Tuesday, November 04, 2008

Time to Exercise your Privilege

Today, Americans across the US will hopefully be casting their votes for the next president of the United States. My husband and his fellow American expats have also (hopefuuly) cast their absentee votes. Despite having strong opinions about this election, I will not be voting in the American elections because that would be illegal. (Except in Chicago but that’s another story.)

Many of you may not have realized that my own home and native land, Canada, had an election last month. On Tuesday, October 14th, a record low number of people showed up to vote in the same idiot they elected the last time around. I would have loved to have a say about this but I wasn’t allowed. You see, I am no longer Canadian enough to have a say about anything that goes on in Canada.

I still remember how excited I was to vote for the first time shortly after my 18th birthday. I must have told everyone I saw in the parking lot, in the hallway, and in the gym where our polling station was located that this was my first time voting. That moment was the culmination of weeks spent researching the issues and learning what both sides had to say. Voting, we were taught in school, is not a right, but a privilege that people have literally died to give us. And as a budding poli-sci major I felt that I was changing the world with my check mark. Who knows, maybe I was. But I won’t be able to do so ever again.

According to Elections Canada, people who have lived outside of Canada for more than five years are not eligible to vote. The general idea behind boycotting my opinion is that those of us who don’t pay taxes shouldn’t have a say about who spends those tax dollars. And let’s be honest, I’m not about to voluntarily pay taxes in a country I haven’t called home in over 10 years no matter how much I love it.

Americans are allowed to vote no matter how long they live abroad. Of course, they also pay taxes on all monies earned over US$85,000. (That’s a whole other ball of nonsense for another day!) The pundits tell us that this may be the most important election of our time. It is certainly seems that way here in Egypt where people have randomly come up to me and urged me to vote for a particular non-moose hunting party which shall remain nameless.

Americans have the hopes and fears of the entire world at their doorsteps today. The box you check could change the future. Be strong and take that burden with you to the polls with pride. You are powerful. You are a citizen of a democratic country that values your opinion enough to ask you for it every four years. Now go vote for all of us who can’t.


LadyFi said...

Good post! It really is important to vote this time round - and hopefully to bring about a change that we all so desperately hope for!

I can't vote in Britain either, nor in Sweden, where I live...

traveler one said...

What really feels weird is not being able to vote anywhere! But I have to admit the 10% tax here in Albania does sort of make up for it. :)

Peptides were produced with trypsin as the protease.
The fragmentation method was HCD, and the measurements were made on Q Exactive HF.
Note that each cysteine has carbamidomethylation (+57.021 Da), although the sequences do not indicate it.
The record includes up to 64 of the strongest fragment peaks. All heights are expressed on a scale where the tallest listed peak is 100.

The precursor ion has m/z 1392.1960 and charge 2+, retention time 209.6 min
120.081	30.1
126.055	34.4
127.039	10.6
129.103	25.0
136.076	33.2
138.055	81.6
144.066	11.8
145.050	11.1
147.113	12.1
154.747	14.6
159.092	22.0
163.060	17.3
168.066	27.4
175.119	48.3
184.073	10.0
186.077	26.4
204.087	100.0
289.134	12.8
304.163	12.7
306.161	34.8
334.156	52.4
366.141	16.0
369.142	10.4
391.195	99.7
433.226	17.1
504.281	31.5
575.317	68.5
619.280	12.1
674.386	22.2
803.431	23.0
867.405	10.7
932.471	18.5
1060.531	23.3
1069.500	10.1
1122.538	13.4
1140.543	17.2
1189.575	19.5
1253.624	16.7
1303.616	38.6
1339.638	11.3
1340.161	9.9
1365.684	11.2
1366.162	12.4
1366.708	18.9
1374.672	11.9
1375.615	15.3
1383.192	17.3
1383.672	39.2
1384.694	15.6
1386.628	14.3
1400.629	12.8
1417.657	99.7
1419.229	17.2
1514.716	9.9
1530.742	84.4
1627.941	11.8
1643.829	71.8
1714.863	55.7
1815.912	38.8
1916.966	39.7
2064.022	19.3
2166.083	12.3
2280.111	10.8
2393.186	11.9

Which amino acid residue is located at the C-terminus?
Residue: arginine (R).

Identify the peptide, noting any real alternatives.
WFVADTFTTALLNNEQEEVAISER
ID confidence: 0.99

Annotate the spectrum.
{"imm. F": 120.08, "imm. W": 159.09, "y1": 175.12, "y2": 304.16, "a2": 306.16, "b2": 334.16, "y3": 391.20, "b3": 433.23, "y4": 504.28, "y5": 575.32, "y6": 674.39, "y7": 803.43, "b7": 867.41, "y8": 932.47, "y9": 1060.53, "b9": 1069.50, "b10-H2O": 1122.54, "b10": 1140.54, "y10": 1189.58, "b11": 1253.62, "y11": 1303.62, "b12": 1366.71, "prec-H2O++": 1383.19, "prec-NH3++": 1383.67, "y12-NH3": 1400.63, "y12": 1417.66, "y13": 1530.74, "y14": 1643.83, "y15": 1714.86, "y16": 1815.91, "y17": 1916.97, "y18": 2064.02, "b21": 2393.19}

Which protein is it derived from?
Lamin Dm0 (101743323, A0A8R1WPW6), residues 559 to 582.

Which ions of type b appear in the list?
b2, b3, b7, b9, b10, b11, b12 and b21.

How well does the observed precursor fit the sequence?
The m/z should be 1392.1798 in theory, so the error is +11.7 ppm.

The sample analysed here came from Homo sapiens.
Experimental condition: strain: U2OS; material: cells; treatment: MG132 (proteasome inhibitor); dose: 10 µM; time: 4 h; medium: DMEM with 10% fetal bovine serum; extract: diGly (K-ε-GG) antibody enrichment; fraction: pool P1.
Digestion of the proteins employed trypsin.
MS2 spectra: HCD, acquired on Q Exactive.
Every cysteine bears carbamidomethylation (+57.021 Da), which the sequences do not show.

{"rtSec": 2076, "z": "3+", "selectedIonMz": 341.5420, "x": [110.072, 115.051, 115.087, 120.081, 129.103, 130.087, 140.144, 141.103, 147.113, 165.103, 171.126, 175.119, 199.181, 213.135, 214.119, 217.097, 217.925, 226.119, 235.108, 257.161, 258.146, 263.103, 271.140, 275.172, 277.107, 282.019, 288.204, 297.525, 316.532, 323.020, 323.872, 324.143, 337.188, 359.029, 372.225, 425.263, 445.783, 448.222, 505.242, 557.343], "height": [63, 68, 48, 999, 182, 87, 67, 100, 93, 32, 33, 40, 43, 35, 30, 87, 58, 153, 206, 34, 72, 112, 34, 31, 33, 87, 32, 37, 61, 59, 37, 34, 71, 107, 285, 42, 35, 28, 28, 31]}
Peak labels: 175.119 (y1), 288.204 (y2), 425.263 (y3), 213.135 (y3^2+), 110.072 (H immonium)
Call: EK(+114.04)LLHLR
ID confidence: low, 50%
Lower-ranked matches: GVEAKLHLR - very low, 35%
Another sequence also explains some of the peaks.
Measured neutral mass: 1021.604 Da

G in Berlin said...

As I mentioned by your other post, I pay for the privilege of maintaining my American franchise. You say that you learned that voting was a privilege, not a right: did you mean that? Then you should feel privileged to have the right to support the political system and country that is yours with your tax dollars and to choose the people (or try to) that will uphold your beliefs and ideals.

I must say, one of the most annoying parts of being an ex-pat is the open way that I am accosted about my vote. The open way that Germans, at least, seem to feel that they understand my country, a melting pot with all the problems that entails, from their viewpoint in their tiny homogeneous country, and how they can call people they disagree with hypocrites, rather than different (or mistaken, which is what I call them).
BTW, we have an earned income exclusion, our marginal tax rate is even higher than it is on unearned income, such as interest and dividends.
So, pay taxes and vote if that's what is necessary for you to be enfranchised and you actually care to be enfranchised. I don't get to vote here in Germany where I do pay taxes, and my husband can't vote in the US where he pays taxes too. But I wouldn't give up my right to vote in the US to vote here in Germany.

Bluefish said...

Our Canadian elections was a waste of time, human resources and money. I worked at that elections and I had slightly hope that Liberals would take over, but no chance.

Stacey said...

Great post...good message! I will be voting for the first time in a presidential election, and I am thankful I have the opportunity to do so.

Amanda said...

Another Canuck who can't vote - in fact, the last election I was able to vote in was in Scotland, oddly enough. I live in Korea and certainly can't vote here.

Brenda said...

I do feel quite fortunate to be able to vote, and I make every effort to do so.

Hi! I'm Janola. said...

Hooray! I voted by absentee write-in ballot two weeks ago. I mailed and faxed it in and felt sooooo empowered!

This trip has definitely made me appreciate all the rights and privileges I have at home as an American!!

Anonymous said...

Great post! I work with some Canucks so indeed I knew about your election! One of the rare and few! hahaha

Michelle said...

I love all the encouragement on voting that I've seen in the past couple days! And thanks for stopping by on BATW for Chicago. I hope you come back to visit soon!

Nicole said...

I didn't know that about Canada.
Makes sense though.
I haven't voted for years now.
But like you, I'm away from Germany since years.